5 Foods and Drinks That Support Bone Health Apart from a Glass of Milk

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5 Foods and Drinks That Support Bone Health Apart from a Glass of Milk

The Most Important Nutrients for Bone Health

Like many aspects of well-being, your diet and bone health are related. “What we eat has a direct impact on bone health,” says Maggie Moon, MS, RD, Los Angeles–based registered dietitian. “Some foods provide nutrients that replenish and strengthen bones, while others diminish and destroy healthy bone mass.”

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If taking care of your bones is your goal, certain foods may be worth avoiding or enjoying moderation. “Too much sodium, caffeine, and alcohol can hurt bones,” she explains.

We were probably all taught as kids to drink plenty of milk to build strong bones, and there’s truth behind that. Dairy products are rich sources of calcium, and approximately 99 percent of the body’s calcium is stored in bones, per the Harvard T.H. Chan School of Public Health. Vitamin D is also important, since it helps the body absorb calcium, Moon says.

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In addition to calcium and vitamin D, Moon emphasizes the importance of the following vitamins and minerals to support healthy bones:

Protein

Magnesium

Phosphorus

Potassium

Fluoride

Manganese

Copper

Boron

Iron

Zinc

Vitamin A

Vitamin K

Vitamin C

B vitamins

“It takes a village of nutrients,” Moon says. “It’s easier to get that wide variety of nutrients in foods, which naturally have a mix of nutrients, [rather] than in supplements.”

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Top Foods and Drinks for Bone Health

Soy Milk

Those with dairy allergies, lactose intolerance, or other dairy-free diets can rejoice—soy milk that’s fortified with calcium can be a great bone-friendly substitution. “Many soy milks are fortified with calcium for strong bones, and soy is a complete protein, which further contributes to bone health,” Moon says. “Check the nutrition label to ensure you’re getting at least 10 percent of the daily value of calcium per serving.”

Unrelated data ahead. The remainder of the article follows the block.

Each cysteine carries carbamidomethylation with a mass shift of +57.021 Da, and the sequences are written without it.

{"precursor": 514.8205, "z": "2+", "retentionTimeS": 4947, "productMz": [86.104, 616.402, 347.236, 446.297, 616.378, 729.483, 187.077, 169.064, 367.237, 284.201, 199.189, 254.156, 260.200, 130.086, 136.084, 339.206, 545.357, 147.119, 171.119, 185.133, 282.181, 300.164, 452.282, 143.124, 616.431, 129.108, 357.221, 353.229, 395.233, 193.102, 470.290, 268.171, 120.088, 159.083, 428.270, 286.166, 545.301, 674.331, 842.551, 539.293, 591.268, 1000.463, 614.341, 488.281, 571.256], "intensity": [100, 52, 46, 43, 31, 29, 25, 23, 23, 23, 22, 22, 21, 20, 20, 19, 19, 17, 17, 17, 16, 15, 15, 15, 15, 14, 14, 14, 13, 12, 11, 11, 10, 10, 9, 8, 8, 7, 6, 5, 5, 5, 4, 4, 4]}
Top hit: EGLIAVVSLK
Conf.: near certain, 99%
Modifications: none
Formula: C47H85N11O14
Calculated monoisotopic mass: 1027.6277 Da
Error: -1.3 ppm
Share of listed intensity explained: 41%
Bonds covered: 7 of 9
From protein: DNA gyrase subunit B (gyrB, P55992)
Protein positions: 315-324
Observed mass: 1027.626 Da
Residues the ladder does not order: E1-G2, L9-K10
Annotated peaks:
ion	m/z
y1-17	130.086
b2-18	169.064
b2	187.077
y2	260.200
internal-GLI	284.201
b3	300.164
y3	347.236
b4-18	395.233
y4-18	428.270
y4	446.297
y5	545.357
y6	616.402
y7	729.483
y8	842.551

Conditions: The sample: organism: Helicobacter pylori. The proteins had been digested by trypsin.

Adults need up to 1,300 mg of calcium per day, according to the National Institutes of Health, so aim for 130 mg of calcium per serving of soy milk.

Earlier research suggests that soy foods can be part of a bone-building diet since they can improve markers of bone health and may reduce the risk of bone fractures. A 2020 review found that soy foods are especially beneficial for postmenopausal women. Soy protein can improve bone density quality and may prevent a bone condition called osteosarcopenia, researchers note.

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ther soy products, such as edamame, tempeh, miso, and tofu, may have similar bone health benefits.

Yogurt

With calcium hailed as the best nutrient for bones, it’s no surprise that calcium-rich dairy products like yogurt may help build strong bones. A cup of yogurt provides 296 mg of calcium, which is about 23 percent of your daily need, per USDA data. What’s more, yogurt is a great source of other bone-building nutrients, such as protein, phosphorus, zinc, and B vitamins, and greek yogurt is an especially rich source of gut-friendly bacteria. The fermented aspect of yogurt may also help. The prebiotics and probiotics found in yogurt may contribute to bone health by increasing calcium absorption and bone metabolism, according to a 2017 article.